The Brihanmumbai Municipal Corporation (BMC) has finished flattening 40 hectares of the Deonar garbage dump, the city’s largest, after six months of work. Garbage at the 132-hectare landfill had reached a height equivalent to a 32-storey building.
The ‘slope stabilization’ or the flattening of the dump was suggested by the Indian Institute of Technology (IIT)- Bombay after repeated deadly fires were reported at the landfill earlier this year.Along with flattening the garbage, the civic body also turned the lumps of waste upside down and sprinkled them with mud debris to cut off any oxygen supply as oxygen fuels fires.
The January 2016 fire at the dumping ground, which holds more than 12 million tonnes of waste had led to repeated pocket fires.
Experts said the unsystematic dumping of waste over 98 years and leaving waste untreated was what led to the accumulation of combustible methane gas, which fuelled the fires.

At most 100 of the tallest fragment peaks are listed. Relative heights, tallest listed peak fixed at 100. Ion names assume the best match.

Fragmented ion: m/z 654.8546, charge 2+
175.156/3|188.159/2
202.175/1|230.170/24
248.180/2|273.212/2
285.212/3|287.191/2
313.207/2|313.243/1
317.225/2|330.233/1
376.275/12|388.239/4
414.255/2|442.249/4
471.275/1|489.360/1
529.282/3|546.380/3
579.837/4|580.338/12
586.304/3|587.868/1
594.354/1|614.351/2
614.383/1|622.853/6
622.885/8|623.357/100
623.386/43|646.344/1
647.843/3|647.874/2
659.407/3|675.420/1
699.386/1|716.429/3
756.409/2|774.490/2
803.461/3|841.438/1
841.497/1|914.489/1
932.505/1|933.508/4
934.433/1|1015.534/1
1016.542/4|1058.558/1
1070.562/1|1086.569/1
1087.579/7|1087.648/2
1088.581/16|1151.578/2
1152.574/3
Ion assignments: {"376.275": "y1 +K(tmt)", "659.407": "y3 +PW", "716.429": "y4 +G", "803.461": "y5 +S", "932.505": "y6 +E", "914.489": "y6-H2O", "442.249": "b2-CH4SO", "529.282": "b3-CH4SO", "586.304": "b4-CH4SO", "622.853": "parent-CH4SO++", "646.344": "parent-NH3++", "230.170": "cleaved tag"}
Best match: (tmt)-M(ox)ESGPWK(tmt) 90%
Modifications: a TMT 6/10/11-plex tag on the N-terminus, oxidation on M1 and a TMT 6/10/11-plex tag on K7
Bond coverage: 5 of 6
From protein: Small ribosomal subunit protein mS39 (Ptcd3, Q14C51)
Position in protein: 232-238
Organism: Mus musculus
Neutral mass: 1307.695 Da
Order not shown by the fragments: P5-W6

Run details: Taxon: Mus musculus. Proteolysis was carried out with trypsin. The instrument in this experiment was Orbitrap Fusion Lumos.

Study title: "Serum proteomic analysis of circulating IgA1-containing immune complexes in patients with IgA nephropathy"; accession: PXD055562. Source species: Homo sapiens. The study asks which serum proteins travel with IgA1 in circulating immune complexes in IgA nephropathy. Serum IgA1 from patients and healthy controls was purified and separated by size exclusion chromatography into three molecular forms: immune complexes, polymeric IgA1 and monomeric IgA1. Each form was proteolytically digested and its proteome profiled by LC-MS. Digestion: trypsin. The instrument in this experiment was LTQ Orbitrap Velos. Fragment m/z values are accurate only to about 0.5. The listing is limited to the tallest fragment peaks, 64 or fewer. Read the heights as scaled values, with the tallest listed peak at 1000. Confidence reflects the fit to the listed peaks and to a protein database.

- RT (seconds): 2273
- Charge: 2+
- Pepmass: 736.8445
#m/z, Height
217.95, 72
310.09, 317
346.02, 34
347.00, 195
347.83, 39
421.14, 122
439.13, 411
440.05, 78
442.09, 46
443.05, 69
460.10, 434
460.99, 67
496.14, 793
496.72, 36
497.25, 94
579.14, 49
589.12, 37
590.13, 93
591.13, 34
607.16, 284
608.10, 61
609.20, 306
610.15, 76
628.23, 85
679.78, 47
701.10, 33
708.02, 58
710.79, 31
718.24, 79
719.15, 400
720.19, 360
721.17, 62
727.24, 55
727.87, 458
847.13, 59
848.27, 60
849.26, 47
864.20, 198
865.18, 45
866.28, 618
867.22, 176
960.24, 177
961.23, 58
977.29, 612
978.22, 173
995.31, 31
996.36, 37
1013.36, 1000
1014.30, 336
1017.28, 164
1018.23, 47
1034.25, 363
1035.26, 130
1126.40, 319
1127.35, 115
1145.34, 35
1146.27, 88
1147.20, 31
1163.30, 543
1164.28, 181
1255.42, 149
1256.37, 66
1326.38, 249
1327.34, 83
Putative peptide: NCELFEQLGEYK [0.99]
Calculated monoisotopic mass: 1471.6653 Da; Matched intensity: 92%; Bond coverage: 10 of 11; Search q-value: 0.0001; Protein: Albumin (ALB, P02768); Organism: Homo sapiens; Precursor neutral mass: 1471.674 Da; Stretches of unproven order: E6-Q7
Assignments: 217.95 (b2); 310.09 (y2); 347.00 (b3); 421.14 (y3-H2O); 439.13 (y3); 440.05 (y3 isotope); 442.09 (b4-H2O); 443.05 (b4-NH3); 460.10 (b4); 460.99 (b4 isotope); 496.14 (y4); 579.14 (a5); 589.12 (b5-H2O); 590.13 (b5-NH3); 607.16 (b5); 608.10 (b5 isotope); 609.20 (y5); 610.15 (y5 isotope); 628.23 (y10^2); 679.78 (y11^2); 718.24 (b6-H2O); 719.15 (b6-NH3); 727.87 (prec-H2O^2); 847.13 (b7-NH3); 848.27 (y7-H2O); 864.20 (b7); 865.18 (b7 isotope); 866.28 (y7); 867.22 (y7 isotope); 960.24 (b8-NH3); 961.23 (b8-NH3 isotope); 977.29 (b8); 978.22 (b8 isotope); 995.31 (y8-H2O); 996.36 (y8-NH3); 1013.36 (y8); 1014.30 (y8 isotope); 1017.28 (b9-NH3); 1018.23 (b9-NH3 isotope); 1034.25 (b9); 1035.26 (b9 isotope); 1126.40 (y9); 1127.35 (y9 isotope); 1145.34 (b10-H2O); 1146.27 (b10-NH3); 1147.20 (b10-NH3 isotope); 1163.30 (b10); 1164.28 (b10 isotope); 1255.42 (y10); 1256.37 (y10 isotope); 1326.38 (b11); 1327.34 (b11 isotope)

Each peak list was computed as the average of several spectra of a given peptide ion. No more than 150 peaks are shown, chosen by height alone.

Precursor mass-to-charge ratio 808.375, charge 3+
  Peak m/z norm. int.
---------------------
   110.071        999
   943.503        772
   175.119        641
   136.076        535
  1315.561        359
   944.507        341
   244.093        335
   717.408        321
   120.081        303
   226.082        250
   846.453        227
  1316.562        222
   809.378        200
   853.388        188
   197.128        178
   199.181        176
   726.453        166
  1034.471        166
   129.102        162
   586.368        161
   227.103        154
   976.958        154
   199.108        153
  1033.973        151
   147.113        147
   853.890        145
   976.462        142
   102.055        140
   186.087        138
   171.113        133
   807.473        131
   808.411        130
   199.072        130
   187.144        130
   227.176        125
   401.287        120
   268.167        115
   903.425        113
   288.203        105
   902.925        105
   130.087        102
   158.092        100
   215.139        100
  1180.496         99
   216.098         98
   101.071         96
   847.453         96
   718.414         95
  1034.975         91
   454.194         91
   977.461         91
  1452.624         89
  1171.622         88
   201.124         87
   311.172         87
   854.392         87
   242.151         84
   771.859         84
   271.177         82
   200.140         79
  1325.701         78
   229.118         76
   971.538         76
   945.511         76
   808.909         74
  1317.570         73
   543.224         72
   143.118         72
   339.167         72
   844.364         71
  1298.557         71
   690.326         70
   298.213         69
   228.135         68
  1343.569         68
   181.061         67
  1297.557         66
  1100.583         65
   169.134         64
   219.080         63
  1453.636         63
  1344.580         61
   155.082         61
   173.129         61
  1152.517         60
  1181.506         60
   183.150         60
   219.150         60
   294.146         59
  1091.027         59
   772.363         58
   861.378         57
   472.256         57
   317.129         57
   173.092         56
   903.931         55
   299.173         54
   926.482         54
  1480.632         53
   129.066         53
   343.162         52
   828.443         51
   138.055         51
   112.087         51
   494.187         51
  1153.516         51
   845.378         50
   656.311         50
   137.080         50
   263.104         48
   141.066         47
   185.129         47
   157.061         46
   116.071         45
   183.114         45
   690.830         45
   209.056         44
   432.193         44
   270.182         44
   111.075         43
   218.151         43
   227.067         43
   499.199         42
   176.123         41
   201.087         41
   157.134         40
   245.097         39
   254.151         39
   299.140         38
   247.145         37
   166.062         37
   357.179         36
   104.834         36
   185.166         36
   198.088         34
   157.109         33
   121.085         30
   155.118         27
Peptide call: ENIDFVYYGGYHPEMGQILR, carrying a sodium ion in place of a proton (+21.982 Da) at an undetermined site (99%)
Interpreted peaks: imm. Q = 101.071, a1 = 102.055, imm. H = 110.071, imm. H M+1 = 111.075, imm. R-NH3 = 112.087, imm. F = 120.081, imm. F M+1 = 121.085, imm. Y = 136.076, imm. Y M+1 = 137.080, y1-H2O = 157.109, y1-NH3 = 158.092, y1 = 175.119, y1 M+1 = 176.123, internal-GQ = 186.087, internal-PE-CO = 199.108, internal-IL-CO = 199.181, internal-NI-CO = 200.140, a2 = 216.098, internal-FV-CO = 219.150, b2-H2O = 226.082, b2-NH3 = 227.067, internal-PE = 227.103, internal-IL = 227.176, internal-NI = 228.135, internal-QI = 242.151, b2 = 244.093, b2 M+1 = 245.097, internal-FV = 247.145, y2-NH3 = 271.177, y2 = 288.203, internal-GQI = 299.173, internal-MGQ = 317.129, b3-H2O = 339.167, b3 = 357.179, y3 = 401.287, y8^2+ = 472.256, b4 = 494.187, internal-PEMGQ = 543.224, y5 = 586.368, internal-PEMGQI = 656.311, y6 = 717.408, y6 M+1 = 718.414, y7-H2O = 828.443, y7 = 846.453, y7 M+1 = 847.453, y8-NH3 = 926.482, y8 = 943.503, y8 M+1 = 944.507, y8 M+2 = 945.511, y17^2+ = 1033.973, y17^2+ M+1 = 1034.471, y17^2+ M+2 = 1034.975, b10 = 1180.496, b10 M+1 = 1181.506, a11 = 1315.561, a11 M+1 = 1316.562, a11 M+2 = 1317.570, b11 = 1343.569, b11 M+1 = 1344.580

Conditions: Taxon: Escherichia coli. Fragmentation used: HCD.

Following this, the BMC appointed IIT to submit a report of the technologies available to control the fires. According to the interim IIT report, 12.7 million tonnes of methane is potentially present in the landfill.
IIT’s final report will include the design of a gas well, used to trap methane. The BMC has dug a temporary gas collection well in the dumpyard to release methane.
To prevent fires in the future, the fire brigade has stationed permanent fire engines at the ground. It also plans to improve the internal roads at the site for easy access.